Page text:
There are a variety of uses for ginger in folk medicine. The ginger tea is a remedy for colds. Three or four leaves of holy basil, along with a small piece of ginger on an empty stomach, have an effective cure for congestion, coughs and colds. The ginger ale and ginger beer have been recommended as "soothing to the stomach" for generations in countries where these beverages are produced, and ginger water was commonly used to avoid heat cramps in the United States. Ginger has also been historically used to treat inflammation, as confirmed by several scientific studies, even if a particular case of arthritis showed that ginger was better than a placebo or ibuprofen.  The research on mice suggests that ginger may be useful for the treatment of diabetes.


Use regional


In Western culture, the powder of dried ginger root is put into capsules and sold in pharmacies for medicinal use.


In Burma, they are boiled with ginger and a local sweetener made from palm tree juice (Htan Nyati), and is used to prevent influenza.


in China, a drink or soft drink made from ginger, sliced ​​and cooked in sweetened water, is used as a folk medicine for colds


In Congo, the ginger is crushed and mixed with the sap of the mango to make Tangawisi, which is considered a universal panacea.


In India, ginger paste is applied on the temples to relieve headache, and is eaten by those suffering from common cold. People also use ginger added to tea, cooking, etc..


In Indonesia, a type of ginger known as Jahe is used as a preparation plant to reduce fatigue, decrease the "air" in the blood, prevent and cure rheumatism and controlling poor dietary habits.


In the Philippines is prepared for breakfast, a traditional health drink called "salabat" by boiling chopped ginger and adding sugar is considered a good cure for sore throat.


In the U.S., ginger is used to prevent sea sickness and nausea from pregnancy. It is recognized as healthy by the FDA, and is sold as a dietary supplement without any special requirements.


Allergic reactions

 Allergic reactions to ginger producing eruptions in general, and, although it is generally accepted as healthy, ginger can cause stomach pain, bloating, gas production, especially when taken in powder form. Fresh ginger, if not well chewed, can cause intestinal blockage, and individuals who have experienced ulcers, bowel inflammation or intestinal blockage, may react badly to considerable amounts of fresh ginger. Ginger may also act negatively on individuals subject to gallstones. There are also indications that ginger may affect blood pressure, blood clotting, and heart rate.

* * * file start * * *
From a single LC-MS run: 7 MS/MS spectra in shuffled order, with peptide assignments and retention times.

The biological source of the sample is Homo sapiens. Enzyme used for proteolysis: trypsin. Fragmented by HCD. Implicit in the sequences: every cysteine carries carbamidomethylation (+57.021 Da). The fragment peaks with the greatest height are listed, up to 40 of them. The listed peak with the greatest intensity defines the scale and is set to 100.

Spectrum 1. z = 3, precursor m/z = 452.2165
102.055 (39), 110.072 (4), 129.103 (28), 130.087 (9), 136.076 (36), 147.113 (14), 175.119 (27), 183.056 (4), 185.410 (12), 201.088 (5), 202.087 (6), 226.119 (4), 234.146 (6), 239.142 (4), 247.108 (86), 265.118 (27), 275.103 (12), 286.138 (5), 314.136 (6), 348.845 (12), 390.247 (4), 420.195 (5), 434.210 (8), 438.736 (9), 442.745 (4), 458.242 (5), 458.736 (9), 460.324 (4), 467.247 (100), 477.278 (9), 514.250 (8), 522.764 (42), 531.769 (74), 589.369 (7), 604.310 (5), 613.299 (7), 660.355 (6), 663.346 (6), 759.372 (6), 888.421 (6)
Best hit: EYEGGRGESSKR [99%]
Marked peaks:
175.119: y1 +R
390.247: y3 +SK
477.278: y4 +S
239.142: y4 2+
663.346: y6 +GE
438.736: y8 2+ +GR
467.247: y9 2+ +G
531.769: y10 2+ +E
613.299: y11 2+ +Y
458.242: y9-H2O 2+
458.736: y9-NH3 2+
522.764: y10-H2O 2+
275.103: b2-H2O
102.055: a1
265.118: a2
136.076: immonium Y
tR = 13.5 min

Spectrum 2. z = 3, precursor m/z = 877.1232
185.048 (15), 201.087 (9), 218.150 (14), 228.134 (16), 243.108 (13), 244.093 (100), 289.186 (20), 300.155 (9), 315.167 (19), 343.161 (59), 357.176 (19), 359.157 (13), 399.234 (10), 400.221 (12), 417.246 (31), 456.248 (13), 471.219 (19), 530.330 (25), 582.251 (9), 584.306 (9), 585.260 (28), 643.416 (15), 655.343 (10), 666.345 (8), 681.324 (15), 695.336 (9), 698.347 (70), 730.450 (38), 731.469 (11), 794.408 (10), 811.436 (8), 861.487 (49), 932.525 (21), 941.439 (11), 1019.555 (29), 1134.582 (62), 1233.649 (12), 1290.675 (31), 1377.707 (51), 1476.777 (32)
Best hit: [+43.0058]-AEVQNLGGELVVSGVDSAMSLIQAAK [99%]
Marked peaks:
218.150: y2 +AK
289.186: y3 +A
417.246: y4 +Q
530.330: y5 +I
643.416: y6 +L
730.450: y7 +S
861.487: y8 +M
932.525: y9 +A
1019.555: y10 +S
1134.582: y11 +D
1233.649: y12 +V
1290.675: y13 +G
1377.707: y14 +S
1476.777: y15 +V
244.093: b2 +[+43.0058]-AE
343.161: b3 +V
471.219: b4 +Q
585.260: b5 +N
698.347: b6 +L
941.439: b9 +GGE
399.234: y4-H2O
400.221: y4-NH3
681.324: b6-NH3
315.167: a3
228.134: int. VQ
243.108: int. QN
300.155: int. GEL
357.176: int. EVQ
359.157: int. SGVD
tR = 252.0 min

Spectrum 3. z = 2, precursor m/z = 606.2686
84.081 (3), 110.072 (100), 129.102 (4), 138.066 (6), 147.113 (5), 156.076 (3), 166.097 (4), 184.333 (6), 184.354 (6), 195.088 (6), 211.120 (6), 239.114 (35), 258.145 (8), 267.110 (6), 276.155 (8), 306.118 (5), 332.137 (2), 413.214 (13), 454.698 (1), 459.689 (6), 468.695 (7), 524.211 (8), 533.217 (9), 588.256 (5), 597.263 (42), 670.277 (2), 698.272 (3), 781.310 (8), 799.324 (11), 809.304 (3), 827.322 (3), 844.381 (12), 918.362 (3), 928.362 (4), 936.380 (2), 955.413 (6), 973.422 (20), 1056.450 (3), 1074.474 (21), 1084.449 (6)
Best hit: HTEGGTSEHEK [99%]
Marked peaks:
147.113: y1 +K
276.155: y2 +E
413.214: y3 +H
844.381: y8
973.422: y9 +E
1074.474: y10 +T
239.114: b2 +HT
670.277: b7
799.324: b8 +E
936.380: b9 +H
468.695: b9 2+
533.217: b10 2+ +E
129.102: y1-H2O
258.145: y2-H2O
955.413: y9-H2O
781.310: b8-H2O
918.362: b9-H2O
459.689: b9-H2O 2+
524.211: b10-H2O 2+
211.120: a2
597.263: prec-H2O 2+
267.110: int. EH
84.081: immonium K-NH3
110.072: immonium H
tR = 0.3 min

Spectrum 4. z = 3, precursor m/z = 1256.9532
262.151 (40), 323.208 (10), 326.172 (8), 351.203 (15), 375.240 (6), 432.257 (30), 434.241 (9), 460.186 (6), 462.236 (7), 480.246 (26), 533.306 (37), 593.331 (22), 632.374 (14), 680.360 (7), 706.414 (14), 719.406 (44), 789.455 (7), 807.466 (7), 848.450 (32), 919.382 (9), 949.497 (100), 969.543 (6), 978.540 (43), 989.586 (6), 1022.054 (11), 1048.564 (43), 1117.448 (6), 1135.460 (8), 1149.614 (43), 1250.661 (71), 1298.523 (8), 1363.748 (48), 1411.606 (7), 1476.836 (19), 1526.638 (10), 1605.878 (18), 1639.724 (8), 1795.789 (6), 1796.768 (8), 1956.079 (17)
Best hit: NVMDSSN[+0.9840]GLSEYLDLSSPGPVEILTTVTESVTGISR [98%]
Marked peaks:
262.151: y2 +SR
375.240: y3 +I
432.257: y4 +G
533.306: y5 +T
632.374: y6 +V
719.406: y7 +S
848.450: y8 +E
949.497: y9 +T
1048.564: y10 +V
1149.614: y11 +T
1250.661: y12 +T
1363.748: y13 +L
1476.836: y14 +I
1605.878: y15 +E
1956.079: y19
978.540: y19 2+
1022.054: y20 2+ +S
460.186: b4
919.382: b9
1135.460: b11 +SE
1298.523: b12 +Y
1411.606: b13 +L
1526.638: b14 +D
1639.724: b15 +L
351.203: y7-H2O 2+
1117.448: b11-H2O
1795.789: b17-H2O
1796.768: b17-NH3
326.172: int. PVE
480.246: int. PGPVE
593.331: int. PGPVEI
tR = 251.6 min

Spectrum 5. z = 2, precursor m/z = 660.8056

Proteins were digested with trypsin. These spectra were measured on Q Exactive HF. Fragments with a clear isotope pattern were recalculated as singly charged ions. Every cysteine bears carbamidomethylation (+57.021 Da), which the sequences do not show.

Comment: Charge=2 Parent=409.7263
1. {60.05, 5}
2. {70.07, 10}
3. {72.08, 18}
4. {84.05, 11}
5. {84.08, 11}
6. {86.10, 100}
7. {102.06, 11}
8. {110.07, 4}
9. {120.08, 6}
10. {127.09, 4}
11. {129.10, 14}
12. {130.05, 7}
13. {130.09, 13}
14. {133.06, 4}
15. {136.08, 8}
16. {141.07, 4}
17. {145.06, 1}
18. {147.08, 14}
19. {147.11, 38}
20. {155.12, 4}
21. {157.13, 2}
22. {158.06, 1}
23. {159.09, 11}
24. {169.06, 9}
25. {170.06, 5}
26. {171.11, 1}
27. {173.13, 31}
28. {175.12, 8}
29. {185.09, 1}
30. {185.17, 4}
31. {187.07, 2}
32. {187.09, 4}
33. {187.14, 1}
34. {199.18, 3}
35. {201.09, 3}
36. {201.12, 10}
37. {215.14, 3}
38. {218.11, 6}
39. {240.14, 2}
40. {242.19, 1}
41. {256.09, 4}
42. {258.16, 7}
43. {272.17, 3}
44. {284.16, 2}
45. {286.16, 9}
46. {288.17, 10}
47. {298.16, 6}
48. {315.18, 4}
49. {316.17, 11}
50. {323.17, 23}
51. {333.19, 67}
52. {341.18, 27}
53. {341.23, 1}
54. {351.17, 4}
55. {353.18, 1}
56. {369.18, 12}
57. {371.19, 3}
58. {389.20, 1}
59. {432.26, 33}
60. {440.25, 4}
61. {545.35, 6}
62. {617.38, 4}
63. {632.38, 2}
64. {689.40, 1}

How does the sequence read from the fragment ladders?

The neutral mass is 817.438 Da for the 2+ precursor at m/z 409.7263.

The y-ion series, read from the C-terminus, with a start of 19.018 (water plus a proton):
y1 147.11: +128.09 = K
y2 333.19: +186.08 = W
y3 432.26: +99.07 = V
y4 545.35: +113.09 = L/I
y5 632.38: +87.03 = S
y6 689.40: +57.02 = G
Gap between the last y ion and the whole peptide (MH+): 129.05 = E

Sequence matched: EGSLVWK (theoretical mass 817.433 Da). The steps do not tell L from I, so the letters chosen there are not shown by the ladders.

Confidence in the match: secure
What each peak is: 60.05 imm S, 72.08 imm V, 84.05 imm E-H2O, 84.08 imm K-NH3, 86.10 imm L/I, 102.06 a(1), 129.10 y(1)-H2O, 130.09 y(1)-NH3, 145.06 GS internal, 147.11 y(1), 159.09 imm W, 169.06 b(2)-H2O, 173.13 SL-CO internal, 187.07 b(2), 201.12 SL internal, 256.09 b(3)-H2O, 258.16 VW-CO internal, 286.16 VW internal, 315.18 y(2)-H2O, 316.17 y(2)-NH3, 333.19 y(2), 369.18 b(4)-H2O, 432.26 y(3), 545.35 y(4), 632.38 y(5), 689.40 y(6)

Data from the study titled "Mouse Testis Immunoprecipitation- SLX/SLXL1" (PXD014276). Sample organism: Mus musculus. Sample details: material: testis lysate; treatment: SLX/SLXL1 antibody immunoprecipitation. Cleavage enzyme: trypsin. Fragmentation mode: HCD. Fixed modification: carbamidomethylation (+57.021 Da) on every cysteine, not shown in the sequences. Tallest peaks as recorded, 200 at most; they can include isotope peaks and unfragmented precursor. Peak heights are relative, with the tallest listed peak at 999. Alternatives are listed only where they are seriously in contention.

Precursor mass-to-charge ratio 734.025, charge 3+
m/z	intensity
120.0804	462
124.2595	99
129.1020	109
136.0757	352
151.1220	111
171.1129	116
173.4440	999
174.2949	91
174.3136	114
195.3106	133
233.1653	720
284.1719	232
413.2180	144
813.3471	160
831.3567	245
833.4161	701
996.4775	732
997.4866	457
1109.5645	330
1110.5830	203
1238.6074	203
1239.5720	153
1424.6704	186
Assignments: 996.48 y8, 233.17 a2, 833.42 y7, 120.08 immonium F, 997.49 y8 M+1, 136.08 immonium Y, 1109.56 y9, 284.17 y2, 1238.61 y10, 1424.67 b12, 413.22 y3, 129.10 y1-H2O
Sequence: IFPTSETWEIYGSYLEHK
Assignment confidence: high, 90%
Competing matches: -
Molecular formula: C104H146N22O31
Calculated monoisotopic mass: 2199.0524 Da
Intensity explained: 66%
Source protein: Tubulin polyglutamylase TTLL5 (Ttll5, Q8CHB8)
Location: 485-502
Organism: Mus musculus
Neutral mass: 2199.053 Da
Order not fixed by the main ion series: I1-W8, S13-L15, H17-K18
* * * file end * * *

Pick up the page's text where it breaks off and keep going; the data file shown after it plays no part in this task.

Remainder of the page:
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    • YogaKat profile image


      6 years ago from Oahu Hawaii

      excellent information - very thorough.

    • Johanna Baker profile image

      Johanna Mary Elisabeth Baker 

      6 years ago from Christchurch, New Zealand

      Great hub on ginger thank you.

    • profile image


      7 years ago


    • kashmir56 profile image

      Thomas Silvia 

      7 years ago from Massachusetts

      Another great spice with extra benefits .

    • viveresperando profile image


      7 years ago from A Place Where Nothing Is Real

      this is a great hub! i am studying aromatherapy and wonder what similarities it has with ginger essential oil? :) thank you for your comments on my hubs! :)

    • Thelma Alberts profile image

      Thelma Alberts 

      7 years ago from Germany and Philippines

      Great Hub! Ginger is also good when you suffer from stomachache. A few drops of essential oil of ginger combine with almond or coconut oil rub in your tummy can ease the pain. My first aid at home.

    • profile image


      7 years ago from Franklin

      Such helpful information. We all need this page. Thanks.

    • Pamela99 profile image

      Pamela Oglesby 

      7 years ago from Sunny Florida

      Thanks for the information.